Army Corps says aging river system needs repairs
By Bob Okon firstname.lastname@example.org October 26, 2013 4:08PM
Updated: November 28, 2013 6:47AM
The wall that keeps the Des Plaines River off the streets of downtown Joliet and the Brandon Road Lock and Dam downstream need about $37 million worth of repairs, a federal official said Friday.
That’s how much maintenance is needed but has been deferred for lack of funding, Michael Cox, chief of the U.S. Army Corps of Engineers, Rock Island District, said during a congressman’s tour of the Brandon Road Lock and Dam.
Cox and others with the Army Corps of Engineers showed U.S. Rep. Bill Foster (D-11th) deteriorating concrete walls during a tour of the Brandon Road Lock and Dam. The tour apparently was at least in part an attempt to convince the congressman of the need for more federal spending on the facility that is in his district.
But repairs on the Joliet Wall, the wall that dams in the Des Plaines River as it cuts through downtown and flows south to the Brandon lock, is a higher priority than the lock and dam, Cox said.
Cox said the problems identified at the Joliet Wall are not so severe as to be considered potentially catastrophic. But, he said, “If we don’t get it fixed, it’s just going to deteriorate further.”
Cox pegged the cost of repairs to the Joliet Wall at $15 million, and said the repairs identified at the Brandon lock and dam have been estimated at $22 million. But, he said, “We don’t really know the extent of repairs that need to be made.”
At the Brandon Road facility, Cox pointed out one section of lock wall that was known to be moving. The cost of borings needed to locate the source of the problem is $200,000, Cox said, adding, “That’s just one example of our backlog.”
The Brandon Road Lock and Dam was built in the 1930s, and much of the structure dates to that era.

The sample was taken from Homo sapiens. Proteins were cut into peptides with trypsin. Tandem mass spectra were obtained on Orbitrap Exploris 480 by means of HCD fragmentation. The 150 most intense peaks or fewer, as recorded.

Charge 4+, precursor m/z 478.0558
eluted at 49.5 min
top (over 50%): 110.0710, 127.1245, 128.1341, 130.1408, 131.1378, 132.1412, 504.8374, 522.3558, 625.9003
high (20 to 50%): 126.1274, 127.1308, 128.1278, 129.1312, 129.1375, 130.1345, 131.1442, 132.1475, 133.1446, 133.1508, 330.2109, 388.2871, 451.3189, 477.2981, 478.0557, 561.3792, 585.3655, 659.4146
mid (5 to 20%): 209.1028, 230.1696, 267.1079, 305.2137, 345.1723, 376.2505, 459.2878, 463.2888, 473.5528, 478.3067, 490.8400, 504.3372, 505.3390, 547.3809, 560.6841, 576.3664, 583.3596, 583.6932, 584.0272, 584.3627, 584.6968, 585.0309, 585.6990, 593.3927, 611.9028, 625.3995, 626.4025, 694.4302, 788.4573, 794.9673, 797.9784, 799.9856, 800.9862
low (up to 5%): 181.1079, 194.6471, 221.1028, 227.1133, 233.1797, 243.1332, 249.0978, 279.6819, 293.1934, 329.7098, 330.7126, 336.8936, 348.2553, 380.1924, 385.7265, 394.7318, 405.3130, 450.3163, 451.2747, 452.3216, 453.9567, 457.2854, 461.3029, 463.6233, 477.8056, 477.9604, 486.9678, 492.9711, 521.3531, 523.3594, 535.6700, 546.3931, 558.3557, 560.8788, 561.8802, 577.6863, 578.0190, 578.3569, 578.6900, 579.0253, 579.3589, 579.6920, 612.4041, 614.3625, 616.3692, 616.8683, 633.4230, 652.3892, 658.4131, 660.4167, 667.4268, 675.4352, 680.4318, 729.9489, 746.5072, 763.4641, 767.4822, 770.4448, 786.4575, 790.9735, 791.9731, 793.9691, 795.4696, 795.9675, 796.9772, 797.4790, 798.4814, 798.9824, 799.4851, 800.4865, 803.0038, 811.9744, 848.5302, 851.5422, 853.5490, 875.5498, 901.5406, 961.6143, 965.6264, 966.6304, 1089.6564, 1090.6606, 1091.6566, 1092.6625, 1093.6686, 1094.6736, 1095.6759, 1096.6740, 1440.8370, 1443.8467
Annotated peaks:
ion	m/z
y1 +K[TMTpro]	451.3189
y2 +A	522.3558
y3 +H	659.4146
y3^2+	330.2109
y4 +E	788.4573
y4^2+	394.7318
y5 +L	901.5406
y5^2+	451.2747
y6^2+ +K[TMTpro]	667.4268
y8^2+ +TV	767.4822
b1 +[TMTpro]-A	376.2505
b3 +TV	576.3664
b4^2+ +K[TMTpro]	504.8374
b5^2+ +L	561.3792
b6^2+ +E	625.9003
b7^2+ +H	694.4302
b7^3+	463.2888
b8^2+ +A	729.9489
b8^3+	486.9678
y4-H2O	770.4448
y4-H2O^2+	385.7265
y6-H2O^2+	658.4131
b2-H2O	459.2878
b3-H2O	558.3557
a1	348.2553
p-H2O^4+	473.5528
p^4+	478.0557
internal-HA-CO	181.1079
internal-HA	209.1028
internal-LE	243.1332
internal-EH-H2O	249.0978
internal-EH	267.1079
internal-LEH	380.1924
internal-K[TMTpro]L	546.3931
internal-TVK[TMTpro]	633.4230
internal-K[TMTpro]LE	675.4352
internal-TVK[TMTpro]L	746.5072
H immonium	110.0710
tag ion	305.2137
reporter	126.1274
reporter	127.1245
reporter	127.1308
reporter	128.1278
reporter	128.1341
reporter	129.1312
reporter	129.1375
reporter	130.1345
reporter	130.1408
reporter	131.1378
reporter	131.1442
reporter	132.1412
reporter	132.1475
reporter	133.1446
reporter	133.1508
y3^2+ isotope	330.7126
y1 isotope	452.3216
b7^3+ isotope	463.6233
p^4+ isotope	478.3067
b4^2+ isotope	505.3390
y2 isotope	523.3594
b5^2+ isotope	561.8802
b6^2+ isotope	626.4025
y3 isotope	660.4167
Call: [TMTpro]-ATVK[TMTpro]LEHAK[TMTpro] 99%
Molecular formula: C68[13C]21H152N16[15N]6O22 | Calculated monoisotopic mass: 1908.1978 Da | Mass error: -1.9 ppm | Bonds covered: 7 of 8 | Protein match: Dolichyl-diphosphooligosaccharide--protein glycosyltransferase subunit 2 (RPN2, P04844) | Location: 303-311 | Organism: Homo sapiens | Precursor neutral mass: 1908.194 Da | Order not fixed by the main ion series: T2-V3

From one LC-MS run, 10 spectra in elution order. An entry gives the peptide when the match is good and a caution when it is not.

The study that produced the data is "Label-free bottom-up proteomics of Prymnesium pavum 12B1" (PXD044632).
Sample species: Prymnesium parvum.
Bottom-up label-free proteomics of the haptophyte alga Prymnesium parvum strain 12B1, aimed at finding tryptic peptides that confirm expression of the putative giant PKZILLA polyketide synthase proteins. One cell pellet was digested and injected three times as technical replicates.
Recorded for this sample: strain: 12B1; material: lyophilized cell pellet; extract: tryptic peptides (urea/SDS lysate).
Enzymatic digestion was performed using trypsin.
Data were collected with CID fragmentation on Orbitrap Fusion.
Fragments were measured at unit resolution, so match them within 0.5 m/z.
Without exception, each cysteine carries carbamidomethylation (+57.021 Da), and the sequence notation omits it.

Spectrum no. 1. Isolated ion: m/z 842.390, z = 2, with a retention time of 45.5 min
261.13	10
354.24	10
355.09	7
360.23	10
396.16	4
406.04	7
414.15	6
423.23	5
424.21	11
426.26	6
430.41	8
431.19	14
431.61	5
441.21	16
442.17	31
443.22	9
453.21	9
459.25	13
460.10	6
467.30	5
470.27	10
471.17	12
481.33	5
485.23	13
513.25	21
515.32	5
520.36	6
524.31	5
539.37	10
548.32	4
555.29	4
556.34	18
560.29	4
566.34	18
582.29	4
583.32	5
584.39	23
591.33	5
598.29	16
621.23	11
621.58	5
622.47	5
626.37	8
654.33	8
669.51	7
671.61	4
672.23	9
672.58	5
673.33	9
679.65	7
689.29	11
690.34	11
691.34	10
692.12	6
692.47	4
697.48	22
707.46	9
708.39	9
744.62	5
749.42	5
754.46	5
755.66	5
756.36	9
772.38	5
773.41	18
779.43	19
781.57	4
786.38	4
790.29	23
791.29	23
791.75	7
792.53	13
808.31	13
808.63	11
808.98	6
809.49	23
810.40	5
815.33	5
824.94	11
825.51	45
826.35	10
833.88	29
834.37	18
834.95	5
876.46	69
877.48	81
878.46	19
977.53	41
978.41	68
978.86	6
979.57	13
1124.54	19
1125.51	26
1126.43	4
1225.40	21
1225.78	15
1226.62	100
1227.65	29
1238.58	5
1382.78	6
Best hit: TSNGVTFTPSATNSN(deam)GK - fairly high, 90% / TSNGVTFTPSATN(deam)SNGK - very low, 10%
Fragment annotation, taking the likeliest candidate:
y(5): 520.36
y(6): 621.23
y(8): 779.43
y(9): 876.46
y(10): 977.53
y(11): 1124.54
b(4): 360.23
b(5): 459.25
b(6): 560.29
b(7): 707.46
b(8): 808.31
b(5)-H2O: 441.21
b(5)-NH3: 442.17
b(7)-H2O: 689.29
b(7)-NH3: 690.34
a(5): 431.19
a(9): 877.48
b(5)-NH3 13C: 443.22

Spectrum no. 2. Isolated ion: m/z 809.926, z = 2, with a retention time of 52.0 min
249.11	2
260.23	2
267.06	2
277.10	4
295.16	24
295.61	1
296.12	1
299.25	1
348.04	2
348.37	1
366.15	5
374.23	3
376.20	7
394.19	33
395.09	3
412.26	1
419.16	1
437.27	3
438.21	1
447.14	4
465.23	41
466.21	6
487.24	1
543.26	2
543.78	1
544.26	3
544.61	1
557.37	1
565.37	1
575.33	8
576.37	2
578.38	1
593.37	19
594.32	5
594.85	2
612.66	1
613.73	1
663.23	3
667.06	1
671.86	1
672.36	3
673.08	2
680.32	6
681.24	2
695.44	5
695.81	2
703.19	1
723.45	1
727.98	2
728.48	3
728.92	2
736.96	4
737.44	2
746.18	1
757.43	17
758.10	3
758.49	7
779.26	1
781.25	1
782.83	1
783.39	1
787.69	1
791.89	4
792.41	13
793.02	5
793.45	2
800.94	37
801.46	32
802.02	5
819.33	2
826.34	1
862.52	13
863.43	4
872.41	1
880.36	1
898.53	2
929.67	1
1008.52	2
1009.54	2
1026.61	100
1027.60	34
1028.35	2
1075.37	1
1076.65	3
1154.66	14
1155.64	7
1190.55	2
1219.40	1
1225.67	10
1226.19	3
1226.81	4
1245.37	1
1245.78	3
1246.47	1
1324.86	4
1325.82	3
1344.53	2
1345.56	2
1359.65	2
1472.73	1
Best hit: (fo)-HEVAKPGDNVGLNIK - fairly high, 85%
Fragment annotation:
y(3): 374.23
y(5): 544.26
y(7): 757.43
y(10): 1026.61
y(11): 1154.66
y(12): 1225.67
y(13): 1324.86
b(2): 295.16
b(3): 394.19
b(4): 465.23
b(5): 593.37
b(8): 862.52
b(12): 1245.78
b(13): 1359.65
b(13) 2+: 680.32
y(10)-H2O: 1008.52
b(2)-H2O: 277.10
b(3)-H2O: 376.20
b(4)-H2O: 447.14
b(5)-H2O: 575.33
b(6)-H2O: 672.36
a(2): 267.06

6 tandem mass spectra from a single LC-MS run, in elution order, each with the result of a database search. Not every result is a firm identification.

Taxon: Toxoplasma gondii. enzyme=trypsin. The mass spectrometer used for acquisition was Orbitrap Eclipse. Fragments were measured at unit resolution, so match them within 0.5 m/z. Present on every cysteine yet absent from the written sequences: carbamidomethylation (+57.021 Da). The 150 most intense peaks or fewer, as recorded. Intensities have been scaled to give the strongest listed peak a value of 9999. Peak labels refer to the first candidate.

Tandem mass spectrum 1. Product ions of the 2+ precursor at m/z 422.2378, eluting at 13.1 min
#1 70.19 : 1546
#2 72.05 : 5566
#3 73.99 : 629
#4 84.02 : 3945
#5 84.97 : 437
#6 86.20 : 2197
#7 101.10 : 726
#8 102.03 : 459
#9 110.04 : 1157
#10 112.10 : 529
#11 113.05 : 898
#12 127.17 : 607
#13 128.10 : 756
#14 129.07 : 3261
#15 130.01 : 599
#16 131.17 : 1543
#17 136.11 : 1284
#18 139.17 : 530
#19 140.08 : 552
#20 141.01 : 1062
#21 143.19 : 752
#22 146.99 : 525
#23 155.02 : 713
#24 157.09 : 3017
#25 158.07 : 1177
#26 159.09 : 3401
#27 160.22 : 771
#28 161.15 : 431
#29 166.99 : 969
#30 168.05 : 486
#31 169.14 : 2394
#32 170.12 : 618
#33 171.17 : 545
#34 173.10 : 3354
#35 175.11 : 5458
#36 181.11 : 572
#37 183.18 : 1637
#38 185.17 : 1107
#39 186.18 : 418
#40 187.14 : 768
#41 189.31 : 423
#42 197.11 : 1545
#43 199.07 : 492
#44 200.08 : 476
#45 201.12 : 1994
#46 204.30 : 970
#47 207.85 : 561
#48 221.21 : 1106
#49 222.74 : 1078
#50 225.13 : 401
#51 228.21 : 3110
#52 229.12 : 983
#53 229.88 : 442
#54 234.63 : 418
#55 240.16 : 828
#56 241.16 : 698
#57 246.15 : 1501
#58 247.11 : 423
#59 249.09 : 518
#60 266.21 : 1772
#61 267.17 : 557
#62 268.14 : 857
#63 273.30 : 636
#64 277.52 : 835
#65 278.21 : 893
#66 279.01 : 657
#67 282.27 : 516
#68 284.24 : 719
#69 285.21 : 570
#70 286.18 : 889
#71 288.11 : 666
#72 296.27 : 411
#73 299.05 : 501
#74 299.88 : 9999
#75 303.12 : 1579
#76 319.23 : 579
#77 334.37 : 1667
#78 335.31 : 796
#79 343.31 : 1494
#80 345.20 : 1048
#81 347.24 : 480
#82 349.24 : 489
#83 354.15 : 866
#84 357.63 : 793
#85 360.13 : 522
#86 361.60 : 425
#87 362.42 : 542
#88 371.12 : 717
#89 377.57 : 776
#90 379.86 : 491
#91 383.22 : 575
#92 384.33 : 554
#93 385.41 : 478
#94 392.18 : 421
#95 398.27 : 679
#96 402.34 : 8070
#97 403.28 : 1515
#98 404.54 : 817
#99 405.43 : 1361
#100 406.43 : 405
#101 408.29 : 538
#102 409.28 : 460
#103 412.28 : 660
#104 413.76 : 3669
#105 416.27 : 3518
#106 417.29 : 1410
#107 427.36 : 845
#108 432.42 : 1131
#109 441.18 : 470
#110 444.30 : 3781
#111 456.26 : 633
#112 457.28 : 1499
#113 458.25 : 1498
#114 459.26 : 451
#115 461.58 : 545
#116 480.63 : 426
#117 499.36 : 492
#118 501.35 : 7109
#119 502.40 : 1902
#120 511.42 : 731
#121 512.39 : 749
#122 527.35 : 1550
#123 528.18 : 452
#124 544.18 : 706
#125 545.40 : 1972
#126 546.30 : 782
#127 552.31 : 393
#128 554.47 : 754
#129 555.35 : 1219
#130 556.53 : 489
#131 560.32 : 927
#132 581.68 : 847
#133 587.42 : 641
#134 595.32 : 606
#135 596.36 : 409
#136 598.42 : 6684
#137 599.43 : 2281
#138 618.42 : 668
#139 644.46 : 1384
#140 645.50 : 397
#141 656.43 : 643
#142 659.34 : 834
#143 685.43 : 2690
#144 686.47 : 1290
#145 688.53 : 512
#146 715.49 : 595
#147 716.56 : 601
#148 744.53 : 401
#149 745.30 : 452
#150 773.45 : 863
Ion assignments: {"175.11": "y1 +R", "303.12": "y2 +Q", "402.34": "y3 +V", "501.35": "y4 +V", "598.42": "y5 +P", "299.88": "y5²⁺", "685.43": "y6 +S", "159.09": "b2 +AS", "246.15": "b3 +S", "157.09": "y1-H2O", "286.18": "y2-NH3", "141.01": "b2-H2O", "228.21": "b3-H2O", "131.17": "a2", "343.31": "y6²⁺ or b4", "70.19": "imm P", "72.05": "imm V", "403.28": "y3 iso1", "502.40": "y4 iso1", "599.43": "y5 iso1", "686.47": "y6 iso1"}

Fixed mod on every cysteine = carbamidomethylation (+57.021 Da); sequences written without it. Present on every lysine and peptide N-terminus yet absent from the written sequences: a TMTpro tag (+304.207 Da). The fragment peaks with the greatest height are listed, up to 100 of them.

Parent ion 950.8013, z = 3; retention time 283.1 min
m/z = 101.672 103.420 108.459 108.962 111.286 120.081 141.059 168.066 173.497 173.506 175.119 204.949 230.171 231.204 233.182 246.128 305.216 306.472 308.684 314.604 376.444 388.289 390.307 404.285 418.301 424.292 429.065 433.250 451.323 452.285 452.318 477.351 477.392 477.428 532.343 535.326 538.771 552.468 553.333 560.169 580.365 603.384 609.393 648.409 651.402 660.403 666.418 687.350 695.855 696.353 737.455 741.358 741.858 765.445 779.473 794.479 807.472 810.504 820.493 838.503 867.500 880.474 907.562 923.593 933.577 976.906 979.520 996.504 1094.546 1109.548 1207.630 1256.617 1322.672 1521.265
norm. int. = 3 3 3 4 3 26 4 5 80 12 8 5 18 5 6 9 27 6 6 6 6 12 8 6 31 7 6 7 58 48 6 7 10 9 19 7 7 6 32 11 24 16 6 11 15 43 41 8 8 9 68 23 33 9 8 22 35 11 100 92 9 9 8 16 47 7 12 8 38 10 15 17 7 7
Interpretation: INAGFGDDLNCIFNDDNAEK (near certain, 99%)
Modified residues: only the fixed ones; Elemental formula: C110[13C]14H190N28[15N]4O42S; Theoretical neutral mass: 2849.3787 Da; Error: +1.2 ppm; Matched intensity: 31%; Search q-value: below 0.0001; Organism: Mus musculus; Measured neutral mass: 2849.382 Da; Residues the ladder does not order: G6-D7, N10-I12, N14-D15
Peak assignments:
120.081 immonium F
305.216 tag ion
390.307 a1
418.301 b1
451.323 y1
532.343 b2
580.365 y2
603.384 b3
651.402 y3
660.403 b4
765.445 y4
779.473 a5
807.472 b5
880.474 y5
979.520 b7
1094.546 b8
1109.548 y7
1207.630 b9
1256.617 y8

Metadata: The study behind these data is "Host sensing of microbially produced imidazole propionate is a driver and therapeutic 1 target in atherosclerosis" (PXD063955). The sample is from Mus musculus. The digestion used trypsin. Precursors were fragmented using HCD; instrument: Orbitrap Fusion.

Foster afterward said the maintenance issues in Joliet were an example of how much of the nation’s transportation infrastructure is aging while maintenance is being pushed back.
“We have to make sure these investments are made to support economic growth,” Foster said. “There can be damage to our economy from decayed infrastructure.”
The Joliet Wall and Brandon lock are part of the Illinois Waterway System that makes it possible for barges to move cargo between Lake Michigan and the Mississippi River.
In 2011, Cox said, 11 million tons of cargo valued at $5.5 million went through the Brandon lock. That is down from the previous 10-year annual average of 14 million tons. Cox said river traffic fell off because of the economic downtown but is picking up again on the northern end of the Illinois Waterway System.
The Army Corps of Engineers, Rock Island District, operates and maintains eight locks on the Illinois river system and 20 on the Mississippi River.
Col. Mark Deschenes, commander of the Rock Island District, raised the prospect of lock walls caving in and dam gates failing without major work being done.
“The locks and dams were all built in the 1930s,” Deschenes said. He said the system is overdue for major rehabilitation and that in another 10 years, “We’re going to be really playing with fire. We’re kind of playing with fire already.”